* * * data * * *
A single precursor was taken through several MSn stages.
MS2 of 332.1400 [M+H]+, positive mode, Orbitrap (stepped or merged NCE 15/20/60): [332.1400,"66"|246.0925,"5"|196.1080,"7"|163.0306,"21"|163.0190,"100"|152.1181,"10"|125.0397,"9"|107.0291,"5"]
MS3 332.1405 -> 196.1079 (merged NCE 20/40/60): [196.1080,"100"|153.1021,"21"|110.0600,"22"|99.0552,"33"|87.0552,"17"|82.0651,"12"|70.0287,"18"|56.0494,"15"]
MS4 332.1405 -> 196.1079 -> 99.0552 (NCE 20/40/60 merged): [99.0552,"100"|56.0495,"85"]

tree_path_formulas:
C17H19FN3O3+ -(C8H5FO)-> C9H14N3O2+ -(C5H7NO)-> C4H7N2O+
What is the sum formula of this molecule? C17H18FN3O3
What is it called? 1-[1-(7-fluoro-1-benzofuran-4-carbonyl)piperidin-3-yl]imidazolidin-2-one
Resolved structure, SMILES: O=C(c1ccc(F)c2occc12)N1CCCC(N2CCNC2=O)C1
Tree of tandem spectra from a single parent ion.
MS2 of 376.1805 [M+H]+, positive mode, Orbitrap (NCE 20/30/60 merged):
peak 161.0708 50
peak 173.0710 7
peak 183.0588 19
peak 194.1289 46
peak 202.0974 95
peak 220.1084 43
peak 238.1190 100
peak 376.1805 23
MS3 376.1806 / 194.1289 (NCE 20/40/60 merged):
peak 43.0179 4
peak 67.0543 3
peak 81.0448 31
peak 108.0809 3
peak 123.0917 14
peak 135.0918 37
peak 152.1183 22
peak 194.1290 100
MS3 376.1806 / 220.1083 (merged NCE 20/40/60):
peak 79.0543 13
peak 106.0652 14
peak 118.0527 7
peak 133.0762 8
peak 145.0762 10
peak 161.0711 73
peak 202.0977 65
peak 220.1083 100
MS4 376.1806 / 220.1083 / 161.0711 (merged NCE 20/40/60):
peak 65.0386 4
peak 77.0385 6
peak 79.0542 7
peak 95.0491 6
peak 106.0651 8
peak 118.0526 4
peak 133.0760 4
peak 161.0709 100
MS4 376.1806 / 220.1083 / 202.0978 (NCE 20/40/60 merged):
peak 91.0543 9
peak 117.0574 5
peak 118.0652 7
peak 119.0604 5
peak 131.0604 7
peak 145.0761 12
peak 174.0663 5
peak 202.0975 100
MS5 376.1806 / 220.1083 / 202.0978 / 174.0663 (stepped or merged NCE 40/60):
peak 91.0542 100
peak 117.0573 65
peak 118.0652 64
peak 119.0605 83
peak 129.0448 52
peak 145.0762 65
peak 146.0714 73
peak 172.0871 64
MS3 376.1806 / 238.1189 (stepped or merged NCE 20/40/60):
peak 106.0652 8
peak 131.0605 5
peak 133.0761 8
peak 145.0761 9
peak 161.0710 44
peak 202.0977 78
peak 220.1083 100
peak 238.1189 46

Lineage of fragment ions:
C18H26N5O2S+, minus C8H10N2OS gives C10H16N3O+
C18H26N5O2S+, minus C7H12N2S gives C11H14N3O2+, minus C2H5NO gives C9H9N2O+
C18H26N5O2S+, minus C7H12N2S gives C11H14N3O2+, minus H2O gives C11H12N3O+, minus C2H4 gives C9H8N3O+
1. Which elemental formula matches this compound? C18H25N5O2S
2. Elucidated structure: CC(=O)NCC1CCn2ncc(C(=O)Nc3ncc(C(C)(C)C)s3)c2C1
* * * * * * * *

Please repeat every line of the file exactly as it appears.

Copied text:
A single precursor was taken through several MSn stages.
MS2 of 332.1400 [M+H]+, positive mode, Orbitrap (stepped or merged NCE 15/20/60): [332.1400,"66"|246.0925,"5"|196.1080,"7"|163.0306,"21"|163.0190,"100"|152.1181,"10"|125.0397,"9"|107.0291,"5"]
MS3 332.1405 -> 196.1079 (merged NCE 20/40/60): [196.1080,"100"|153.1021,"21"|110.0600,"22"|99.0552,"33"|87.0552,"17"|82.0651,"12"|70.0287,"18"|56.0494,"15"]
MS4 332.1405 -> 196.1079 -> 99.0552 (NCE 20/40/60 merged): [99.0552,"100"|56.0495,"85"]

tree_path_formulas:
C17H19FN3O3+ -(C8H5FO)-> C9H14N3O2+ -(C5H7NO)-> C4H7N2O+
What is the sum formula of this molecule? C17H18FN3O3
What is it called? 1-[1-(7-fluoro-1-benzofuran-4-carbonyl)piperidin-3-yl]imidazolidin-2-one
Resolved structure, SMILES: O=C(c1ccc(F)c2occc12)N1CCCC(N2CCNC2=O)C1
Tree of tandem spectra from a single parent ion.
MS2 of 376.1805 [M+H]+, positive mode, Orbitrap (NCE 20/30/60 merged):
peak 161.0708 50
peak 173.0710 7
peak 183.0588 19
peak 194.1289 46
peak 202.0974 95
peak 220.1084 43
peak 238.1190 100
peak 376.1805 23
MS3 376.1806 / 194.1289 (NCE 20/40/60 merged):
peak 43.0179 4
peak 67.0543 3
peak 81.0448 31
peak 108.0809 3
peak 123.0917 14
peak 135.0918 37
peak 152.1183 22
peak 194.1290 100
MS3 376.1806 / 220.1083 (merged NCE 20/40/60):
peak 79.0543 13
peak 106.0652 14
peak 118.0527 7
peak 133.0762 8
peak 145.0762 10
peak 161.0711 73
peak 202.0977 65
peak 220.1083 100
MS4 376.1806 / 220.1083 / 161.0711 (merged NCE 20/40/60):
peak 65.0386 4
peak 77.0385 6
peak 79.0542 7
peak 95.0491 6
peak 106.0651 8
peak 118.0526 4
peak 133.0760 4
peak 161.0709 100
MS4 376.1806 / 220.1083 / 202.0978 (NCE 20/40/60 merged):
peak 91.0543 9
peak 117.0574 5
peak 118.0652 7
peak 119.0604 5
peak 131.0604 7
peak 145.0761 12
peak 174.0663 5
peak 202.0975 100
MS5 376.1806 / 220.1083 / 202.0978 / 174.0663 (stepped or merged NCE 40/60):
peak 91.0542 100
peak 117.0573 65
peak 118.0652 64
peak 119.0605 83
peak 129.0448 52
peak 145.0762 65
peak 146.0714 73
peak 172.0871 64
MS3 376.1806 / 238.1189 (stepped or merged NCE 20/40/60):
peak 106.0652 8
peak 131.0605 5
peak 133.0761 8
peak 145.0761 9
peak 161.0710 44
peak 202.0977 78
peak 220.1083 100
peak 238.1189 46

Lineage of fragment ions:
C18H26N5O2S+, minus C8H10N2OS gives C10H16N3O+
C18H26N5O2S+, minus C7H12N2S gives C11H14N3O2+, minus C2H5NO gives C9H9N2O+
C18H26N5O2S+, minus C7H12N2S gives C11H14N3O2+, minus H2O gives C11H12N3O+, minus C2H4 gives C9H8N3O+
1. Which elemental formula matches this compound? C18H25N5O2S
2. Elucidated structure: CC(=O)NCC1CCn2ncc(C(=O)Nc3ncc(C(C)(C)C)s3)c2C1